Music fans who only know The Who through their album releases are sadly depriving themselves of a whole other world of Who music: Their non-LP tracks. And not just singles and EP tracks but also bootlegged/pirated versions of great recordings that, for whatever reason, were officially kept in the can. What a revelation, for instance, to discover the existence of an alternative version of beloved album — The Who Sell Out, a pastiche of AM radio complete with phony ads & station IDs — that includes two great obscure originals (“Early Morning Cold Taxi” and “Jaguar“), as well as studio versions of two cover songs made famous on their Live at Leeds album (“Young Man Blues” & “Summertime Blues“), plus one that wasn’t (Eddie Cochran’s lesser-known, “My Way“). How interesting to learn, as I did just now, that Keith Moon did the lead vocal on “Jaguar”!
Al Kooper plays organ –
45-only version of ‘Who Sell Out’ album track
Mary Anne With The Shaky Hands
In recent years, many of these non-LP recordings have been used by MCA as bait to get fans to buy yet another CD reissue of The Who’s back catalog, but you know what? The remixed and remastered versions of these “bonus tracks” sound dreadful and overly fiddled with. Thank goodness I didn’t do anything hasty to my bootleg and pirate recordings — where they got the mix right the first time. Can you tell how annoyed I am when record companies remix musical recordings, not because they should but because they can?
John Entwistle would later gather 11 of these wayward, album-less recordings, such as “Little Billy” (written for the American Cancer Society, who ultimately passed on it), “Glow Girl” and “Faith in Something Bigger” (among others) and issue these orphans as Odds and Sods. However, many more interesting songs are out there waiting to be rediscovered, and the better bootleg albums, such as Who’s Zoo and From Lifehouse to Leeds, are worth seeking out. Who’s Zoo, for instance, performed a great (pre-Internet) public service by putting “Dogs” and “Dogs Part Two” back-to-back to maximize the humor – the kind of thing that their record company would never deign to do.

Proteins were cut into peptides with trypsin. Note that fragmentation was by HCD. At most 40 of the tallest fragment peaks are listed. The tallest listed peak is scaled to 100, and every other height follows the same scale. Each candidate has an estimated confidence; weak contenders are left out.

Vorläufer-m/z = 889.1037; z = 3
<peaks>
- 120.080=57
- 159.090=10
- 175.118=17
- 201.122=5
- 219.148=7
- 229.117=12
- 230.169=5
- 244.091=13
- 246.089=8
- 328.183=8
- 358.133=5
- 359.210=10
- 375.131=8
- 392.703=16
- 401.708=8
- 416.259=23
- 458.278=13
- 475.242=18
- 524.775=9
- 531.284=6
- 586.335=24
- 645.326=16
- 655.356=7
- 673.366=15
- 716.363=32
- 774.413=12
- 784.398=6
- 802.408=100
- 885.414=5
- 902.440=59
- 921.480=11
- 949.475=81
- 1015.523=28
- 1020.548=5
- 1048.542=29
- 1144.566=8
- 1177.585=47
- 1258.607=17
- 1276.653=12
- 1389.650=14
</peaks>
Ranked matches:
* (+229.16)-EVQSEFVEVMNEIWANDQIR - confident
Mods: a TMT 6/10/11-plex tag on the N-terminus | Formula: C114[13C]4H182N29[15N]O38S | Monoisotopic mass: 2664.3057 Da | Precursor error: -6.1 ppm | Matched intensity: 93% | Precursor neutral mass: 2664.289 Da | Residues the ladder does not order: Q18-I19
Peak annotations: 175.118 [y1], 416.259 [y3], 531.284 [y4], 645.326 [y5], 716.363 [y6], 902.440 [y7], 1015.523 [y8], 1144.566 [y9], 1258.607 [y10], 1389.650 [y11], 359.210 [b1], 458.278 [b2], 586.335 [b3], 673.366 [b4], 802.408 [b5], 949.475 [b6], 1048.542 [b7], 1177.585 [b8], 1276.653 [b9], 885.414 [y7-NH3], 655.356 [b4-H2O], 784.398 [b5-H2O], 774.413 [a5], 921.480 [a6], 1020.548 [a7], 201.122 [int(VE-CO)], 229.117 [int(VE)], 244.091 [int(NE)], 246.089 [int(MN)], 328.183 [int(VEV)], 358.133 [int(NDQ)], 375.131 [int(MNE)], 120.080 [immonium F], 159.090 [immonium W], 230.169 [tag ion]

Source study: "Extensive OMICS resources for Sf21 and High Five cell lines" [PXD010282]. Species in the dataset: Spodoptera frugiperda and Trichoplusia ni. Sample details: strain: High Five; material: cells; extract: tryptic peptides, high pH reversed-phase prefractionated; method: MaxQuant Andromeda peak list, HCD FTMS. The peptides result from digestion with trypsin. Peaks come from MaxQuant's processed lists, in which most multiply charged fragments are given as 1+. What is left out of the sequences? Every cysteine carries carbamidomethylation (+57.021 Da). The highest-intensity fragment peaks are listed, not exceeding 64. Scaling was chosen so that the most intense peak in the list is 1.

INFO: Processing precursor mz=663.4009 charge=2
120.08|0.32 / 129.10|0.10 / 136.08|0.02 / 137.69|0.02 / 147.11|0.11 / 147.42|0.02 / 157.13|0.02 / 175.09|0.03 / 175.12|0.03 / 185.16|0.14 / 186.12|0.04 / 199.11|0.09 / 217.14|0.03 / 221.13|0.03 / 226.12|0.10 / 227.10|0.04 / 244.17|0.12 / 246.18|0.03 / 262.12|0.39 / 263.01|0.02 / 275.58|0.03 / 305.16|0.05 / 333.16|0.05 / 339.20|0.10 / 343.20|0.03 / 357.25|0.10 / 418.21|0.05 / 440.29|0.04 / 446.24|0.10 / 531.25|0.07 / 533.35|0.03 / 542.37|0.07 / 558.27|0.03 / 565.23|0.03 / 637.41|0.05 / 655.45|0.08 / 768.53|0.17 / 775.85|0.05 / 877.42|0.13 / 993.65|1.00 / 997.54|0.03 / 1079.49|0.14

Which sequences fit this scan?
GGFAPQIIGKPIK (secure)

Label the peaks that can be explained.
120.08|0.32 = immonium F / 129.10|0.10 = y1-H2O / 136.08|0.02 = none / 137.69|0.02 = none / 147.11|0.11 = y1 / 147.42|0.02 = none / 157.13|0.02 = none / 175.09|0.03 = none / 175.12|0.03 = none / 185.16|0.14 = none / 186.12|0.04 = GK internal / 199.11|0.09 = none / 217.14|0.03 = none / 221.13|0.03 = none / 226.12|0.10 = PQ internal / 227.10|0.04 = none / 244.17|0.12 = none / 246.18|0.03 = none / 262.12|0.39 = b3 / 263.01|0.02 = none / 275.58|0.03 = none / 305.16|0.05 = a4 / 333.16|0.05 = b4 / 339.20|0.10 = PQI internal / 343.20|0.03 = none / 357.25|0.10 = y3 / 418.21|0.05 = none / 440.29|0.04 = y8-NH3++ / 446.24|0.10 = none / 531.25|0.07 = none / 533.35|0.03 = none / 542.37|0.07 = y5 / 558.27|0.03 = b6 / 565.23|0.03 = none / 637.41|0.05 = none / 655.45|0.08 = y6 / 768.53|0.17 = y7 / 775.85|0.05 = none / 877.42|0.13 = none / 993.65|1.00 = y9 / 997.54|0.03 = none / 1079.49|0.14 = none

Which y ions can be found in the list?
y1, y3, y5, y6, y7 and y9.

Master tapes for Lifehouse (i.e., Who’s Next) –
Once found in a dumpster
Who’s Zoo was also my first exposure to long-lost B-side, “When I Was a Boy,” originally released October 1971 on Track Record as the flip side to non-LP single, “Let’s See Action“:
‘Entwistle’ misspelled yet again –
Hence the joke behind album title, Whistle Rymes
Entwistle, whose distinctive songwriting had always been deeply infused with dark humor, is simply and utterly dark on this despairing take on mortality. “When I Was a Boy” would appear to be one of the very few (perhaps only) autobiographical songs released as a member of The Who. It is hard for me to assume, especially in light of how Entwistle’s life tragically ended, that rock’s finest bassist was writing in character when he penned these tortured lyrics:
When I was a baby, I hadn’t a care in the world.
But now I’m a man the troubles all fill my head.
When I was five, it was good to be alive.
But now I’m a man I wish that I were dead.
My how time rushes by,
The moment you’re born you start to die.
Time waits for no man,
And your lifespan is over before it begins.
Entwistle’s lyric would seem to anticipate rock’s other great meditation on life’s fleetingness, “Time” from 1973’s Dark Side of the Moon by Pink Floyd. “When I Was a Boy” was issued in the UK, Ireland, Netherlands, Belgium, Germany, Austria, Portugal, Spain, France, Italy, India, Israel, Norway, Japan, and Australia, although it appears not to have been distributed in the US.
(photo courtesy of Patti Richardson)
Those eager to explore the parallel universe of bootleg and pirated recordings should most definitely pick up Clinton Heylin‘s excellent history of illegal vinyl, Bootleg: The Secret History of the Other Recording Industry.
Advert packed in each set of Rotosound bass strings featuring Entwistle
LINK to companion piece about The Who –
posted one day apart!